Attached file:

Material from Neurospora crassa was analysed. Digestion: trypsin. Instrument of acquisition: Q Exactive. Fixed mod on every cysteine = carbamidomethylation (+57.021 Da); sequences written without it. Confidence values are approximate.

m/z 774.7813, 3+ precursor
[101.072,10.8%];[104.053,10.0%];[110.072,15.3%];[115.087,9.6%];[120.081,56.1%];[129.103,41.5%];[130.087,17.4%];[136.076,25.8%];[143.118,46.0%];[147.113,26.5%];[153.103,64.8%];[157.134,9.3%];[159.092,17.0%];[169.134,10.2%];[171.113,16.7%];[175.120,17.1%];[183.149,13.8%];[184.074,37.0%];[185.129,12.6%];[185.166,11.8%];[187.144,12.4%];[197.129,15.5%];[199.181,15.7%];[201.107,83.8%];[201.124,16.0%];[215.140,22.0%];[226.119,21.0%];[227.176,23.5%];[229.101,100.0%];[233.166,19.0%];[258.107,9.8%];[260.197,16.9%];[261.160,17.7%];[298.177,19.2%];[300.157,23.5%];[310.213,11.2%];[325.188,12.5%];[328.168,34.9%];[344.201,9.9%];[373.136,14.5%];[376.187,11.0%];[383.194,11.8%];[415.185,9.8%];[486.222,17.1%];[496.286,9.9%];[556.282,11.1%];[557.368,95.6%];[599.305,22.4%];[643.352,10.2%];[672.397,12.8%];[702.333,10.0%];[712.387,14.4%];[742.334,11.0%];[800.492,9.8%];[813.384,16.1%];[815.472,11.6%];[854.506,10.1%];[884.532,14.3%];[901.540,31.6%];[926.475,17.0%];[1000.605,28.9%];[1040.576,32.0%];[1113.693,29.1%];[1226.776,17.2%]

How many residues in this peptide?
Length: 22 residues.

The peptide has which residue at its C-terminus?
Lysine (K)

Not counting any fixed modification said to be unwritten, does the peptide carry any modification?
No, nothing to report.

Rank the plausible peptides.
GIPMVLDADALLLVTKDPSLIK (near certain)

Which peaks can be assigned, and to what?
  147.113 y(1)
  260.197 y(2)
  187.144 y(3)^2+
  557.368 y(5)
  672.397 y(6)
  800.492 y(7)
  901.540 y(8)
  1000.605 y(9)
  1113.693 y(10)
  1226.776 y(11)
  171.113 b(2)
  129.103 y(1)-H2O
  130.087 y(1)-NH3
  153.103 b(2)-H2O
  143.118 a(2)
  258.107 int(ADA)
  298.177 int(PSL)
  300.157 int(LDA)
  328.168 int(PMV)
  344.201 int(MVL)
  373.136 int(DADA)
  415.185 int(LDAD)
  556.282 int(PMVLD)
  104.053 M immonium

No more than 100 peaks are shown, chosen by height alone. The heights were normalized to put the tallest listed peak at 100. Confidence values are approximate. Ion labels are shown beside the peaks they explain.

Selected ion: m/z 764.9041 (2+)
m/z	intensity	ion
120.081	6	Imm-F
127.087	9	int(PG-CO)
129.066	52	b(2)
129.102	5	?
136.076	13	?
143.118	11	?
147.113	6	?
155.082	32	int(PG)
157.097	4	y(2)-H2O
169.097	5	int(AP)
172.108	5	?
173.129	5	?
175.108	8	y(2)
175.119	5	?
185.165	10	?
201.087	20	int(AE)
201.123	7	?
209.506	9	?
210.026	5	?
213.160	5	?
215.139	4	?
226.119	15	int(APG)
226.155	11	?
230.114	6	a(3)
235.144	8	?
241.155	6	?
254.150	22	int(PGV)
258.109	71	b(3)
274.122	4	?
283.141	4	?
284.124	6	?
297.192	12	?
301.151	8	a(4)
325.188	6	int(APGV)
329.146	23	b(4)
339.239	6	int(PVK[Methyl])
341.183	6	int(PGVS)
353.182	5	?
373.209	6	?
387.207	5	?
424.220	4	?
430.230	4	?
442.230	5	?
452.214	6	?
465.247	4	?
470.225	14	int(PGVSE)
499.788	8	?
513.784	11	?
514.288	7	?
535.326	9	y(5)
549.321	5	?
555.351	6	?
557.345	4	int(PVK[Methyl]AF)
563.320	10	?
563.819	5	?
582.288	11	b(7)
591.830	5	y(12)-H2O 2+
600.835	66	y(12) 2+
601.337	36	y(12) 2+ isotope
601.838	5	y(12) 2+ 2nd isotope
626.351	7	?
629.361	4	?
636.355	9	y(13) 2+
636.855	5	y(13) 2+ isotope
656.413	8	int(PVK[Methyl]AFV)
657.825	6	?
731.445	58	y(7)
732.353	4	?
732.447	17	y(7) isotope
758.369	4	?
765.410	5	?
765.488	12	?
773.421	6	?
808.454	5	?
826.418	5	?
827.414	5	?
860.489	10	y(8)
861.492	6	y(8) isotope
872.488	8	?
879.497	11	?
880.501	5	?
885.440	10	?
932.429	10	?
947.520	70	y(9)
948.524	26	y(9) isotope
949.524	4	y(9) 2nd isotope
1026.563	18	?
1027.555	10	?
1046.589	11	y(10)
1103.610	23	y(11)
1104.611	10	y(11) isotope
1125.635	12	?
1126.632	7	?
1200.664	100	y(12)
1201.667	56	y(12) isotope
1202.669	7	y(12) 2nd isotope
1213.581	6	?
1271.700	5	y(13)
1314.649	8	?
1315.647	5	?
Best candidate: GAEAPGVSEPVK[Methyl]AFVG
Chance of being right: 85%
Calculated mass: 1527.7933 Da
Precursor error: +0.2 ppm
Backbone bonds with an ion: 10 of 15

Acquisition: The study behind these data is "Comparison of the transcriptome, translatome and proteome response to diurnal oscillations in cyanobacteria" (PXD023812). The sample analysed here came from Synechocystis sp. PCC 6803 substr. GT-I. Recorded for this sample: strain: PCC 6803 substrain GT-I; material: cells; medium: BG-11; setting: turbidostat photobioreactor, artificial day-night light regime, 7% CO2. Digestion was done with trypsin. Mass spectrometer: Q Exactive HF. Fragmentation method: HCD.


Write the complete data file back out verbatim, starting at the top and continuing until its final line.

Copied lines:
Material from Neurospora crassa was analysed. Digestion: trypsin. Instrument of acquisition: Q Exactive. Fixed mod on every cysteine = carbamidomethylation (+57.021 Da); sequences written without it. Confidence values are approximate.

m/z 774.7813, 3+ precursor
[101.072,10.8%];[104.053,10.0%];[110.072,15.3%];[115.087,9.6%];[120.081,56.1%];[129.103,41.5%];[130.087,17.4%];[136.076,25.8%];[143.118,46.0%];[147.113,26.5%];[153.103,64.8%];[157.134,9.3%];[159.092,17.0%];[169.134,10.2%];[171.113,16.7%];[175.120,17.1%];[183.149,13.8%];[184.074,37.0%];[185.129,12.6%];[185.166,11.8%];[187.144,12.4%];[197.129,15.5%];[199.181,15.7%];[201.107,83.8%];[201.124,16.0%];[215.140,22.0%];[226.119,21.0%];[227.176,23.5%];[229.101,100.0%];[233.166,19.0%];[258.107,9.8%];[260.197,16.9%];[261.160,17.7%];[298.177,19.2%];[300.157,23.5%];[310.213,11.2%];[325.188,12.5%];[328.168,34.9%];[344.201,9.9%];[373.136,14.5%];[376.187,11.0%];[383.194,11.8%];[415.185,9.8%];[486.222,17.1%];[496.286,9.9%];[556.282,11.1%];[557.368,95.6%];[599.305,22.4%];[643.352,10.2%];[672.397,12.8%];[702.333,10.0%];[712.387,14.4%];[742.334,11.0%];[800.492,9.8%];[813.384,16.1%];[815.472,11.6%];[854.506,10.1%];[884.532,14.3%];[901.540,31.6%];[926.475,17.0%];[1000.605,28.9%];[1040.576,32.0%];[1113.693,29.1%];[1226.776,17.2%]

How many residues in this peptide?
Length: 22 residues.

The peptide has which residue at its C-terminus?
Lysine (K)

Not counting any fixed modification said to be unwritten, does the peptide carry any modification?
No, nothing to report.

Rank the plausible peptides.
GIPMVLDADALLLVTKDPSLIK (near certain)

Which peaks can be assigned, and to what?
  147.113 y(1)
  260.197 y(2)
  187.144 y(3)^2+
  557.368 y(5)
  672.397 y(6)
  800.492 y(7)
  901.540 y(8)
  1000.605 y(9)
  1113.693 y(10)
  1226.776 y(11)
  171.113 b(2)
  129.103 y(1)-H2O
  130.087 y(1)-NH3
  153.103 b(2)-H2O
  143.118 a(2)
  258.107 int(ADA)
  298.177 int(PSL)
  300.157 int(LDA)
  328.168 int(PMV)
  344.201 int(MVL)
  373.136 int(DADA)
  415.185 int(LDAD)
  556.282 int(PMVLD)
  104.053 M immonium

No more than 100 peaks are shown, chosen by height alone. The heights were normalized to put the tallest listed peak at 100. Confidence values are approximate. Ion labels are shown beside the peaks they explain.

Selected ion: m/z 764.9041 (2+)
m/z	intensity	ion
120.081	6	Imm-F
127.087	9	int(PG-CO)
129.066	52	b(2)
129.102	5	?
136.076	13	?
143.118	11	?
147.113	6	?
155.082	32	int(PG)
157.097	4	y(2)-H2O
169.097	5	int(AP)
172.108	5	?
173.129	5	?
175.108	8	y(2)
175.119	5	?
185.165	10	?
201.087	20	int(AE)
201.123	7	?
209.506	9	?
210.026	5	?
213.160	5	?
215.139	4	?
226.119	15	int(APG)
226.155	11	?
230.114	6	a(3)
235.144	8	?
241.155	6	?
254.150	22	int(PGV)
258.109	71	b(3)
274.122	4	?
283.141	4	?
284.124	6	?
297.192	12	?
301.151	8	a(4)
325.188	6	int(APGV)
329.146	23	b(4)
339.239	6	int(PVK[Methyl])
341.183	6	int(PGVS)
353.182	5	?
373.209	6	?
387.207	5	?
424.220	4	?
430.230	4	?
442.230	5	?
452.214	6	?
465.247	4	?
470.225	14	int(PGVSE)
499.788	8	?
513.784	11	?
514.288	7	?
535.326	9	y(5)
549.321	5	?
555.351	6	?
557.345	4	int(PVK[Methyl]AF)
563.320	10	?
563.819	5	?
582.288	11	b(7)
591.830	5	y(12)-H2O 2+
600.835	66	y(12) 2+
601.337	36	y(12) 2+ isotope
601.838	5	y(12) 2+ 2nd isotope
626.351	7	?
629.361	4	?
636.355	9	y(13) 2+
636.855	5	y(13) 2+ isotope
656.413	8	int(PVK[Methyl]AFV)
657.825	6	?
731.445	58	y(7)
732.353	4	?
732.447	17	y(7) isotope
758.369	4	?
765.410	5	?
765.488	12	?
773.421	6	?
808.454	5	?
826.418	5	?
827.414	5	?
860.489	10	y(8)
861.492	6	y(8) isotope
872.488	8	?
879.497	11	?
880.501	5	?
885.440	10	?
932.429	10	?
947.520	70	y(9)
948.524	26	y(9) isotope
949.524	4	y(9) 2nd isotope
1026.563	18	?
1027.555	10	?
1046.589	11	y(10)
1103.610	23	y(11)
1104.611	10	y(11) isotope
1125.635	12	?
1126.632	7	?
1200.664	100	y(12)
1201.667	56	y(12) isotope
1202.669	7	y(12) 2nd isotope
1213.581	6	?
1271.700	5	y(13)
1314.649	8	?
1315.647	5	?
Best candidate: GAEAPGVSEPVK[Methyl]AFVG
Chance of being right: 85%
Calculated mass: 1527.7933 Da
Precursor error: +0.2 ppm
Backbone bonds with an ion: 10 of 15

Acquisition: The study behind these data is "Comparison of the transcriptome, translatome and proteome response to diurnal oscillations in cyanobacteria" (PXD023812). The sample analysed here came from Synechocystis sp. PCC 6803 substr. GT-I. Recorded for this sample: strain: PCC 6803 substrain GT-I; material: cells; medium: BG-11; setting: turbidostat photobioreactor, artificial day-night light regime, 7% CO2. Digestion was done with trypsin. Mass spectrometer: Q Exactive HF. Fragmentation method: HCD.